JNS: Vol. 2 Issue 2: p. 25
Copyright © 2013 Sahnoun et al
Received Day: 27 Month: 1 Year: 2013
Accepted Day: 23 Month: 3 Year: 2013
J Neonat Surg. 2013; 2(2):25
Hirschsprung’s Disease Presenting as Neonatal Appendicitis
L Sahnoun Affiliation: Department of Pediatric Surgery, Fattouma Bourguiba Hospital, Monastir, Tunisia
M Kitar Affiliation: Department of Pediatric Surgery, Fattouma Bourguiba Hospital, Monastir, Tunisia
K Maazoun Affiliation: Department of Pediatric Surgery, Fattouma Bourguiba Hospital, Monastir, Tunisia
A Ksia Affiliation: Department of Pediatric Surgery, Fattouma Bourguiba Hospital, Monastir, Tunisia
J Chahed Affiliation: Department of Pediatric Surgery, Fattouma Bourguiba Hospital, Monastir, Tunisia
M Mekki Affiliation: Department of Pediatric Surgery, Fattouma Bourguiba Hospital, Monastir, Tunisia
I Krichen Affiliation: Department of Pediatric Surgery, Fattouma Bourguiba Hospital, Monastir, Tunisia
M Belghith Affiliation: Department of Pediatric Surgery, Fattouma Bourguiba Hospital, Monastir, Tunisia
A Nouri Affiliation: Department of Pediatric Surgery, Fattouma Bourguiba Hospital, Monastir, Tunisia
Correspondence: Address for Correspondence: Dr Lassaad Sahnoun, Department of Pediatric Surgery, Fattouma Bourguiba Hospital, Monastir, 5000, Tunisia [email protected]

Dear Sir

Acute appendicitis, a common childhood abdominal emergency, is rare in neonates. Non-specific presenting symptoms often result in missed or delayed diagnosis that leads to high morbidity and mortality [1-4].

We report a case of a full-term infant girl who presented to us with diarrhea and vomiting for 3 days at the age of 30 days. At presentation, she was dehydrated. The abdomen was unremarkable; hernial sites were normal. WBC at admission was 5000/mm3. Intravenous fluids and antibiotics were started. Three days later, she developed fever (38.10 C), bilious vomiting and bleeding per rectum. Abdomen was still unremarkable. The chest and abdominal radiographs showed no bowel gas and no free air. The diagnosis of high intestinal obstruction due to midgut volvulus was suspected. However, ultrasonography didn’t show any signs of malrotation. The bowel obstruction was thought to result from internal hernia.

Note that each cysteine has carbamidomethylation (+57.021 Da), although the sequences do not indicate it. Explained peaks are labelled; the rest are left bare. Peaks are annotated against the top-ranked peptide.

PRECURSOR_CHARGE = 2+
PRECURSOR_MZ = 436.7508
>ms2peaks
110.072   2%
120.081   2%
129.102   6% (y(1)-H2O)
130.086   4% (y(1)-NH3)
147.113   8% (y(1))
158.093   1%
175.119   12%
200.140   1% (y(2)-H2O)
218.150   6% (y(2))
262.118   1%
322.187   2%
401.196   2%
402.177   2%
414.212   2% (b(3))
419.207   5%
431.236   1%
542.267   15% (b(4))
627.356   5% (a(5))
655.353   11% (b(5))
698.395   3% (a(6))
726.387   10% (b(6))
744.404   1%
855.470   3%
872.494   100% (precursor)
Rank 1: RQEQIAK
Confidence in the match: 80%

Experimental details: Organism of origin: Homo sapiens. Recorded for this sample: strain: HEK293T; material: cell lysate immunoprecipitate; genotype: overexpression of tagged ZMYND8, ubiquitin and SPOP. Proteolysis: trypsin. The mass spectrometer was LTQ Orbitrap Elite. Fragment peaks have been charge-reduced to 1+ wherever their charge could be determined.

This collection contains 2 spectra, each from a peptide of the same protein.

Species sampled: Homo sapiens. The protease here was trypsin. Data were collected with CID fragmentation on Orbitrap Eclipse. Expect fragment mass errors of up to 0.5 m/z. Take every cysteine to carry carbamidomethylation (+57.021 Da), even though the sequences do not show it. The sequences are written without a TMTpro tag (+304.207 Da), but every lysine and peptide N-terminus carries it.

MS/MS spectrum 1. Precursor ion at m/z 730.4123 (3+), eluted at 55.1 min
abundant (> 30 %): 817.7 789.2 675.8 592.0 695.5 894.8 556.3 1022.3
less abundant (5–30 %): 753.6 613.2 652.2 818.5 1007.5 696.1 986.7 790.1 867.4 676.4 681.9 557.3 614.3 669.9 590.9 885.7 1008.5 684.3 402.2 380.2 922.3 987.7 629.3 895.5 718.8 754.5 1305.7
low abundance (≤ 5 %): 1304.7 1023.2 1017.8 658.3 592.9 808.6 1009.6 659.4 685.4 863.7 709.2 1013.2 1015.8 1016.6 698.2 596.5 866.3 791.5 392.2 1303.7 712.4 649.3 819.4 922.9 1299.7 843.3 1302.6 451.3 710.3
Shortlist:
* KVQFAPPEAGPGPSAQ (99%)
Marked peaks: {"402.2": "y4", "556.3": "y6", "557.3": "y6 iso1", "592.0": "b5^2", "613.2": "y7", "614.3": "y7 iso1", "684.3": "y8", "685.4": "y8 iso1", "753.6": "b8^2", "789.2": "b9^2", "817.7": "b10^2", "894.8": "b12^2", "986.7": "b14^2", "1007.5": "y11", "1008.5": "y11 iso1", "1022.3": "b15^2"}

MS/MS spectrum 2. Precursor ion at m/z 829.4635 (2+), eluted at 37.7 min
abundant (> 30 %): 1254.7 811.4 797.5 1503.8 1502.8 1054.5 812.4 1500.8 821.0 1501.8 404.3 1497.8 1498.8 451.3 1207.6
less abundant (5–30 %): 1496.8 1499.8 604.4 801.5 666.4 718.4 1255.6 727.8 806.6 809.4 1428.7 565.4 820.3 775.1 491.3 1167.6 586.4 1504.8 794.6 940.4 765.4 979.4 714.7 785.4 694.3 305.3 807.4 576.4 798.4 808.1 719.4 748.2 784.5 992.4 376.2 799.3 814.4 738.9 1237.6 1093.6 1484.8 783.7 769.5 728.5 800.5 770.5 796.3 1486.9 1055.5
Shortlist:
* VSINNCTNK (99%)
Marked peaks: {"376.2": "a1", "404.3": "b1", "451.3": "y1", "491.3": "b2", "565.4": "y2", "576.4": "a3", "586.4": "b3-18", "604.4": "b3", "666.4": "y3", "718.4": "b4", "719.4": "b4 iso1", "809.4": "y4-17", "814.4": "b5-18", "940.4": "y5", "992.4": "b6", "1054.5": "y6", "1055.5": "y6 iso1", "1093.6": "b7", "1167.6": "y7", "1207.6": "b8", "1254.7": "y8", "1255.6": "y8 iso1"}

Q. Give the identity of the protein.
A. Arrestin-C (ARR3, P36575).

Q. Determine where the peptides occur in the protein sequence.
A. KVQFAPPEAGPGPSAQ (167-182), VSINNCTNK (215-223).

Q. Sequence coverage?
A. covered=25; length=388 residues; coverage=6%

Laparotomy revealed acute appendicitis; minimal reactive peritoneal fluid was also present. Appendicectomy was done. Rectal biopsy was performed to rule out underlying Hirschsprung’s disease. The bacteriologic examination of peritoneal fluid was negative. Histopathologic examination revealed necrosis and inflammatory infiltration with neutrophils of appendiceal mucosa; muscularis and serosa were normal. Ganglion cells were identified within the appendix, but were absent in the rectal biopsy. She succumbed to sepsis and multi-organ failure in the immediate post-operative period.

Neonatal appendicitis has predilection for boys (M:F::3:1), and premature neonates (30%-50% of cases) [1]. There are 2 common presentations. In 1/3 of the cases, it is due to incarceration of appendix in the inguinal hernia. In rest of the cases, the polymorphism of the presenting symptoms could pose a diagnostic challenge [2]. All these non-specific symptoms, associated with the rarity of this disease result in a significant delay in diagnosis and consequently a high mortality rate of 20-25% [3].

Two major theories have been proposed to explain intra-abdominal neonatal appendicitis- i) neonatal appendicitis is a localized form of necrotizing enterocolitis, and ii) obstructive caecal distension due to underlying Hirschsprung’s disease, or less frequently with meconium plug syndrome, leads to appendicitis and appendeceal perforation [2]. Our patient probably had Hirschsprung’s related enterocolitis that afflicted appendix too.

Footnotes

Source of Support: Nil

Conflict of Interest: None


References
1. Dessanti A, Porcu A, Scanu AM, Dettori G. Neonatal acute appendicitis in an inguinal hernia. Pediatr Surg Int. 1995; 10: 561– 2.
2. Schwartz KL, Gilad E, Sigalet D, Yu W, Wong AL. Neonatal acute appendicitis: a proposed algorithm for timely diagnosis. J Pediatr Surg. 2011; 46: 2060– 4.
3. Renu K, Mahajan JK, Rao KLN. Perforated appendix in hernial sac mimicking torsion of undescended testis in a neonate. J Pediatr Surg. 2008; 43: E9– E10.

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